1897 Journal of the American Medical Association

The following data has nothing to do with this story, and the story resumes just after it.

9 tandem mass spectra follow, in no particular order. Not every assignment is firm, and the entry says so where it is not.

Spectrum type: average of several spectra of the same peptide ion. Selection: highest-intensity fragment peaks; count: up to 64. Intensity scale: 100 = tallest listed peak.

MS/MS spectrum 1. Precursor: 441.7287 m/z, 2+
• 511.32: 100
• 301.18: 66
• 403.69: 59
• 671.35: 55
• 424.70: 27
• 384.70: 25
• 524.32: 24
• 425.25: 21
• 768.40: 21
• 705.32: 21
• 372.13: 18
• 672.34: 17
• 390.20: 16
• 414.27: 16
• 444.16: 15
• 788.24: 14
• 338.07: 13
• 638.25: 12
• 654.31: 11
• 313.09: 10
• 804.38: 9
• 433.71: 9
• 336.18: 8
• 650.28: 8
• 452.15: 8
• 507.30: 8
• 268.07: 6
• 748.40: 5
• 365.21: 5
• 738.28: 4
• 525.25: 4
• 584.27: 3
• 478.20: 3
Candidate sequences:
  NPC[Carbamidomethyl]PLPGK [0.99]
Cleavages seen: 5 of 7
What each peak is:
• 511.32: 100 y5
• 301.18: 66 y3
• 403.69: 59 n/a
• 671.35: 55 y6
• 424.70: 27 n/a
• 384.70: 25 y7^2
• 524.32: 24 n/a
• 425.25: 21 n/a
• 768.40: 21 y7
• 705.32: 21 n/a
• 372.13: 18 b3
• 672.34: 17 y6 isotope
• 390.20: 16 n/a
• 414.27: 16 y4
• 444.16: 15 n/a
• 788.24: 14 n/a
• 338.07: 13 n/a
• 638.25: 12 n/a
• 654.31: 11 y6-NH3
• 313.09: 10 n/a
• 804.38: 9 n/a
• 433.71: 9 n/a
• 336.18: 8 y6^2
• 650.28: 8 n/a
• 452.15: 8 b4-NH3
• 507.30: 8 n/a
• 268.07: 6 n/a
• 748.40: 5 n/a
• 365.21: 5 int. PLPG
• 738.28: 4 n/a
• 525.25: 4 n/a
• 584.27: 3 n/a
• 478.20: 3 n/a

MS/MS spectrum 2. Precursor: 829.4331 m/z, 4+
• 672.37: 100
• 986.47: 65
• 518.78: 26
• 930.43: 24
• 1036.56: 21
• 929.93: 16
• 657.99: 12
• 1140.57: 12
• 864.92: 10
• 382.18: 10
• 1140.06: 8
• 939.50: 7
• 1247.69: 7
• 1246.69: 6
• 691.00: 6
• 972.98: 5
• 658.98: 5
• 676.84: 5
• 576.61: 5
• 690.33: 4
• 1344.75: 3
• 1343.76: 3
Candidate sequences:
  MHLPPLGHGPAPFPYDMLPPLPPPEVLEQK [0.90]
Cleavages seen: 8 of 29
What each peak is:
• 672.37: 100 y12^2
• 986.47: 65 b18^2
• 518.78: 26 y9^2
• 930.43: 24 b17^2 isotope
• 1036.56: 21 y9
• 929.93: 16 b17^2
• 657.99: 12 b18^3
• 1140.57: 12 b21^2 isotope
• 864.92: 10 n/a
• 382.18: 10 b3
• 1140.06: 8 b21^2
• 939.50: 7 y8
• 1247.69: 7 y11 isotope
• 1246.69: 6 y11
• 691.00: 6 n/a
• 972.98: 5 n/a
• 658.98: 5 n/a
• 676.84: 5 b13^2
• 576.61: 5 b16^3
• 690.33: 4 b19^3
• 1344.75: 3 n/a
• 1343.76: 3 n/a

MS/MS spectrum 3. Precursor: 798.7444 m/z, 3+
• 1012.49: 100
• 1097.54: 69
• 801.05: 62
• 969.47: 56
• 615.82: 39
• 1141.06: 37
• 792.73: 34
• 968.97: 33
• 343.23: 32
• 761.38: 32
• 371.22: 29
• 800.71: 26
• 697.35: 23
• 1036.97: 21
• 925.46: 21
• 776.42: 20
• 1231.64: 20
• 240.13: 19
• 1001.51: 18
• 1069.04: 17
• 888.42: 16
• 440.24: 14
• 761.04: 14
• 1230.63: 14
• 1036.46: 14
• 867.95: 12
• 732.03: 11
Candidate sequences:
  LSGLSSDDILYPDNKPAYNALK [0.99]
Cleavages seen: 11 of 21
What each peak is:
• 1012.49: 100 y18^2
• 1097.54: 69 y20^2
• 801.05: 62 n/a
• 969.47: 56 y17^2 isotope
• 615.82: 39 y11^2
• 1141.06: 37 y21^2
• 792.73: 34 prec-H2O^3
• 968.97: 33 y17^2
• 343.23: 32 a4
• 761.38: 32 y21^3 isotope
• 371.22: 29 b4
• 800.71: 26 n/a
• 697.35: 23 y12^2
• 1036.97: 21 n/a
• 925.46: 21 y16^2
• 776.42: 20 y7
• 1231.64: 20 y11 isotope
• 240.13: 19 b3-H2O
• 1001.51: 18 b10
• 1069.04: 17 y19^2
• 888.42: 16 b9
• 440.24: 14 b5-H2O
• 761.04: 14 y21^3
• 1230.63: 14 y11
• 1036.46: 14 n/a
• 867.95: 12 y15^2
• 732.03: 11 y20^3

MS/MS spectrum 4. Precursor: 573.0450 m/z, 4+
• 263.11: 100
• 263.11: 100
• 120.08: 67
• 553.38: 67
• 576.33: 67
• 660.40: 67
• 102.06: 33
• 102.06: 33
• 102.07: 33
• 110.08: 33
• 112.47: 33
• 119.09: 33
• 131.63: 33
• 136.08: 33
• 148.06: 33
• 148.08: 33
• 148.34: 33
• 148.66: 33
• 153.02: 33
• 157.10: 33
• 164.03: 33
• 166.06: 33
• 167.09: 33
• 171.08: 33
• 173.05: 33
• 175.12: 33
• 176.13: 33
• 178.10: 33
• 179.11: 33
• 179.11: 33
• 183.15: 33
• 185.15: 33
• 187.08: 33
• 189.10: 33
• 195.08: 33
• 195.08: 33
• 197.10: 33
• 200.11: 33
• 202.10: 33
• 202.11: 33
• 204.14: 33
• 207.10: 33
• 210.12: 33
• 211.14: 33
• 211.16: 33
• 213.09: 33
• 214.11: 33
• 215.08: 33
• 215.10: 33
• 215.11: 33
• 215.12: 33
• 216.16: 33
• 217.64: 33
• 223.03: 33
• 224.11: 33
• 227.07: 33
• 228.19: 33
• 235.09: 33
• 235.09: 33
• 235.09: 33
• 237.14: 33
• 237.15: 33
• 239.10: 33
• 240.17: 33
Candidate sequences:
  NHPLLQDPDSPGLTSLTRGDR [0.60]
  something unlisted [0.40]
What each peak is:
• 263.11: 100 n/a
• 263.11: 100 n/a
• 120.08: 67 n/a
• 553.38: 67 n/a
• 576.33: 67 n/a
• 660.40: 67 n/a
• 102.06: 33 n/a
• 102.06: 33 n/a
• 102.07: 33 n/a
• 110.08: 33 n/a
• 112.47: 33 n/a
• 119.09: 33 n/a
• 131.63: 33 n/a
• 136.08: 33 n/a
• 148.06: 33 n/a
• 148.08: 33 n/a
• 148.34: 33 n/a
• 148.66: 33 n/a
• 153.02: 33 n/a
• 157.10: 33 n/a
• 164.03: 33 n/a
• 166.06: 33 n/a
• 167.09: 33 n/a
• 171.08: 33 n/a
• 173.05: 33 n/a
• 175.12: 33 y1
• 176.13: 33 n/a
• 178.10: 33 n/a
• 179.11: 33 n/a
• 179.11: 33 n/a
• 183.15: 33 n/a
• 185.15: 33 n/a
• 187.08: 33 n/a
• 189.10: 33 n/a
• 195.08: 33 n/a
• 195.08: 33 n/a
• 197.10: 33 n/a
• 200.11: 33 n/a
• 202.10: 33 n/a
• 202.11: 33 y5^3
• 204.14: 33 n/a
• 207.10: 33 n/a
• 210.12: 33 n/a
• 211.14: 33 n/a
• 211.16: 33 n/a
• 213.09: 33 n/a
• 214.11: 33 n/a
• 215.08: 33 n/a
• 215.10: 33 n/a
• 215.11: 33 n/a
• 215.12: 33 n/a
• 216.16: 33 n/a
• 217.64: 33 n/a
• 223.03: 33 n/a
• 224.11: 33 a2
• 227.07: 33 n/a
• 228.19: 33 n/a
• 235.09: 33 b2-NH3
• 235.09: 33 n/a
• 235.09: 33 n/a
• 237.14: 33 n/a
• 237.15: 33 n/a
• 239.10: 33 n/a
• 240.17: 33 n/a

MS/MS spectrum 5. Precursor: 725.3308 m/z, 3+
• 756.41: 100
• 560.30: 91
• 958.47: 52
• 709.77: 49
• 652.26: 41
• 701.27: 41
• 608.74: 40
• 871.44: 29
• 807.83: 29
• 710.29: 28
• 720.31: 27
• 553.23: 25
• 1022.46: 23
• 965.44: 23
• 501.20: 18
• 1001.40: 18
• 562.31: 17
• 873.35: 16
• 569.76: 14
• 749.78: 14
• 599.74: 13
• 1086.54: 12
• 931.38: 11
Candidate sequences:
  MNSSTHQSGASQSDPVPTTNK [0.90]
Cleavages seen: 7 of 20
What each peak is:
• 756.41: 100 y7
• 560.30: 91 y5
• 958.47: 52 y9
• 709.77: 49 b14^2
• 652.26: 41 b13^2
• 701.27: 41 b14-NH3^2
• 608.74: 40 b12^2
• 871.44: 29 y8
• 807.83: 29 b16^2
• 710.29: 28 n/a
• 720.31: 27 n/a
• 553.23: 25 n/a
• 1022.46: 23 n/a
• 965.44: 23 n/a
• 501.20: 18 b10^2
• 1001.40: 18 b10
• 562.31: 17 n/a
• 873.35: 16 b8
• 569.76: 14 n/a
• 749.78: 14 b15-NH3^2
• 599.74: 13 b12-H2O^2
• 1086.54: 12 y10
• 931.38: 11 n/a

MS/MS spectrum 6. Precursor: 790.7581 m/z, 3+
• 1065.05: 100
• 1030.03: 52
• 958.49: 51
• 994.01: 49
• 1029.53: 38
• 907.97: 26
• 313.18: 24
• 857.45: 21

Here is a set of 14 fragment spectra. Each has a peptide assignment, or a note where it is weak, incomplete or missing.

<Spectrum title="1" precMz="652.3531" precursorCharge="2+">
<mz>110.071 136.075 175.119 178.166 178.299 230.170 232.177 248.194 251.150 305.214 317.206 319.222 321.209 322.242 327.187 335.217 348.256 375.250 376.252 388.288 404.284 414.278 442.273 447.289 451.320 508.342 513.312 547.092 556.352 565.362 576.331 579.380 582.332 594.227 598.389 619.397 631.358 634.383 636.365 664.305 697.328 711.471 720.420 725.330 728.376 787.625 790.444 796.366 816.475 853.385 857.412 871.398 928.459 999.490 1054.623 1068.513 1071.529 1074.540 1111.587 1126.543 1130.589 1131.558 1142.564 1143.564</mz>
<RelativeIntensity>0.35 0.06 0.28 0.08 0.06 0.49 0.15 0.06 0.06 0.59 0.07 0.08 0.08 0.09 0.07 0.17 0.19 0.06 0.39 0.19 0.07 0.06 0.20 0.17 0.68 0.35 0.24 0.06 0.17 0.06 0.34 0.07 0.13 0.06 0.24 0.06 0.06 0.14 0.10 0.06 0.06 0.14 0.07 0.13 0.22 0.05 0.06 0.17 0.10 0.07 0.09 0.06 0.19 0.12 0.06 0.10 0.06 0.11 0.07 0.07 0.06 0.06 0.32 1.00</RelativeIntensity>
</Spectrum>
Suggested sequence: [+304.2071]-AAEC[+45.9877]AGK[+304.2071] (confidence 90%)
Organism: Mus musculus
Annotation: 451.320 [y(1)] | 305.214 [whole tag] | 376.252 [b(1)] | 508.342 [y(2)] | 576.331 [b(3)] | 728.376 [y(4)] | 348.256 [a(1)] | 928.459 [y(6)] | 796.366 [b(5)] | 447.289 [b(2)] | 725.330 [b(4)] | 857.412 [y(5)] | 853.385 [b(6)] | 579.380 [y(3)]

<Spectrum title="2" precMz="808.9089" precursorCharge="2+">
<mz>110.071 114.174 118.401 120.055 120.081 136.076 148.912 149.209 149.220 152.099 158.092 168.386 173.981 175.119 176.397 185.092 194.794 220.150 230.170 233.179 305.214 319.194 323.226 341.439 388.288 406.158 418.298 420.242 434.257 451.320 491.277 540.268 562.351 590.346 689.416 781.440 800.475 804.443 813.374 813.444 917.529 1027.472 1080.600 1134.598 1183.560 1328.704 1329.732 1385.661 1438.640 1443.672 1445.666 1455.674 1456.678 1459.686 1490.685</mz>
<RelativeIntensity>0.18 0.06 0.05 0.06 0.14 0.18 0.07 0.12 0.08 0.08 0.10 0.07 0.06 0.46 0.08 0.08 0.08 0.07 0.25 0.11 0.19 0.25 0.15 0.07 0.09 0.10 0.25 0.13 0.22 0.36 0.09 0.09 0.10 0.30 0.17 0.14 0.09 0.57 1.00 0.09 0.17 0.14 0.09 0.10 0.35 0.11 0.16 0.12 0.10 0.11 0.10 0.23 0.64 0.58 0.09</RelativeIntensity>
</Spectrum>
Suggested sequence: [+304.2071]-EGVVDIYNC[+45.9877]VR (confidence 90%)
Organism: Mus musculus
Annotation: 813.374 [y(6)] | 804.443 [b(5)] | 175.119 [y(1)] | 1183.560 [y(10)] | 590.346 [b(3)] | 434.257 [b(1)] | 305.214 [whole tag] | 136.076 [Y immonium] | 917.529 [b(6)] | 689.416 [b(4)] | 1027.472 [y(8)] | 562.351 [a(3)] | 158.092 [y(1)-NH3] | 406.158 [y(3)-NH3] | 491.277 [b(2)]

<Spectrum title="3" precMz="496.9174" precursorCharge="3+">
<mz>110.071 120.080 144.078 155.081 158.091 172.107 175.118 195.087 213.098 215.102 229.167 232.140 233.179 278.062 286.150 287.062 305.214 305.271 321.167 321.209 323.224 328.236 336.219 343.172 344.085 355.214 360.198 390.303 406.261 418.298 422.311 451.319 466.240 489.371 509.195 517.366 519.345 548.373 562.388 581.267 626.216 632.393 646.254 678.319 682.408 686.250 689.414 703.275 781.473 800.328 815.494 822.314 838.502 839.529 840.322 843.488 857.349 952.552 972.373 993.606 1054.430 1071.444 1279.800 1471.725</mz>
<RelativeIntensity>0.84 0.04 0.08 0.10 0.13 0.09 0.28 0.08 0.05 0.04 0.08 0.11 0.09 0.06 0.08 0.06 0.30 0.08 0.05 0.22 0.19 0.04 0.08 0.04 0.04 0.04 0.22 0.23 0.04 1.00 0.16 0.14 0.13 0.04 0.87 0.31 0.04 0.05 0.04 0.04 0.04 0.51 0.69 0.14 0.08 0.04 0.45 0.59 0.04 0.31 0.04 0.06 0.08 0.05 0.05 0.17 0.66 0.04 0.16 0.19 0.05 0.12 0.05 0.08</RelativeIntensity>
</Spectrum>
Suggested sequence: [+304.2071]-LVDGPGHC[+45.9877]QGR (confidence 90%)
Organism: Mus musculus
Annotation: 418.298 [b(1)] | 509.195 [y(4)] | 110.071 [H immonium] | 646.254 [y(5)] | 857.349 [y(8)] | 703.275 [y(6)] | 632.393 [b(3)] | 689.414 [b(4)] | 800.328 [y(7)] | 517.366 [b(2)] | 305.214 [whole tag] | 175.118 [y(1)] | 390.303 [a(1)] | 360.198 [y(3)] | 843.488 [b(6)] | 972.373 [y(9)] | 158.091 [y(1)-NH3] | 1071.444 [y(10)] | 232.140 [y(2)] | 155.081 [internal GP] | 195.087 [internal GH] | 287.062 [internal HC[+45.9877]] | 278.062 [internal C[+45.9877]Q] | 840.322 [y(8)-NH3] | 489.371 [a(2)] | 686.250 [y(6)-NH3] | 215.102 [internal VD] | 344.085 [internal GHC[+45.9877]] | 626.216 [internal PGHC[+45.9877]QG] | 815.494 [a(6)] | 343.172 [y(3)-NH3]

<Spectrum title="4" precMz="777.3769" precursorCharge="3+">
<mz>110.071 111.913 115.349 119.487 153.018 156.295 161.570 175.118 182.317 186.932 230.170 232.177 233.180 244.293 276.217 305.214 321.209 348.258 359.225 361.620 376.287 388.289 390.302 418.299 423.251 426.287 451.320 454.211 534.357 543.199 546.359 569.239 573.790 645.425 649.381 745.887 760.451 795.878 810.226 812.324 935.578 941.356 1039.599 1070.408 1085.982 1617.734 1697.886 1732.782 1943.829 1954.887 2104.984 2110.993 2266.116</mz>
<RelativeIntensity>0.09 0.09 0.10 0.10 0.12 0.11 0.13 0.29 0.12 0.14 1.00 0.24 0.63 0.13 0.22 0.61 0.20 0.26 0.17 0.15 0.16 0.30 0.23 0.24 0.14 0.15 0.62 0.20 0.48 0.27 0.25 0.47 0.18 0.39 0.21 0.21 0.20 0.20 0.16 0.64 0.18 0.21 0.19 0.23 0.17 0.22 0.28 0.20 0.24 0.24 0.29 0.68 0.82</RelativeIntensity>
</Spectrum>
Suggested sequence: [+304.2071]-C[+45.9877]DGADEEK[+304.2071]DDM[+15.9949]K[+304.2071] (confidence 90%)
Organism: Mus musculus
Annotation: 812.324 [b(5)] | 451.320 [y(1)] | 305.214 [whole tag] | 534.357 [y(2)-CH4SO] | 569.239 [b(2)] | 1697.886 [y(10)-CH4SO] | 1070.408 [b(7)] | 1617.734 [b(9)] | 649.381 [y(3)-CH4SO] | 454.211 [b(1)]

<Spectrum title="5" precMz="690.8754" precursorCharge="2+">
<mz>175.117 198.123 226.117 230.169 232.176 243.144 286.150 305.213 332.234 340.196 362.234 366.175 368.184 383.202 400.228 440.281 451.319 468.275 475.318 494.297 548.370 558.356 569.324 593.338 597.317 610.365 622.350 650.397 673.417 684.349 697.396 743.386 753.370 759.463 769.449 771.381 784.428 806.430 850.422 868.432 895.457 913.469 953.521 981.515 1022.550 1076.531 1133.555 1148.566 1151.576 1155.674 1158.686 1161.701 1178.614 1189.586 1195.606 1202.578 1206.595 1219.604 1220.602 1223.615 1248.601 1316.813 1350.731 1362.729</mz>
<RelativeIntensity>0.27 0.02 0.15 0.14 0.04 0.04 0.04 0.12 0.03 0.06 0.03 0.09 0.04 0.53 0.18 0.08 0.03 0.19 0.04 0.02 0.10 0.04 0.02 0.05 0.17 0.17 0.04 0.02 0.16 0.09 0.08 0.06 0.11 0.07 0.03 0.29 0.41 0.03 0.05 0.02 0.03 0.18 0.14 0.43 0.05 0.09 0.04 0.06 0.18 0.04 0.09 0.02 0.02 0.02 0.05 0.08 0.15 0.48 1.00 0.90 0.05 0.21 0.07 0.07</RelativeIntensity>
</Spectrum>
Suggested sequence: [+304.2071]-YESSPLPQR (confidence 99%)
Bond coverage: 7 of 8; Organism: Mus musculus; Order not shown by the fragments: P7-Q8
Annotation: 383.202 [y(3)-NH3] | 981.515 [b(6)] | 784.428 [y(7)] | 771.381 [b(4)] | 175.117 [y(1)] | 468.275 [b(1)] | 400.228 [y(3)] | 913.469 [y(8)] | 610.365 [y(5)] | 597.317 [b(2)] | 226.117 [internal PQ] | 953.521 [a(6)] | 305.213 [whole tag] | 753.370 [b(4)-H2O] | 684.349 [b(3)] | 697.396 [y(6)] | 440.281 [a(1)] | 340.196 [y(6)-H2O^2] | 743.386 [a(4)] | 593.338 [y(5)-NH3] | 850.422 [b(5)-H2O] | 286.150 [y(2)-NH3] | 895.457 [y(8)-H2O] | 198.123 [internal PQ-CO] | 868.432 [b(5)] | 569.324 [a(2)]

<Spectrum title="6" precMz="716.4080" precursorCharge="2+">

women greater than all the advances in exsective surgery which we have hitherto seen. I am here today to advocate the conservative treatment of myomatous uteri, to urge the plan of enucleating myomatous tumors of great size, and in any number, and wherever and however situated and attached, without the sacrifice of any considerable portion of the uterus. I do not refer to the enucleation of pediculated or sessile subserous tumors, or to the occasional splitting of the uterine muscle to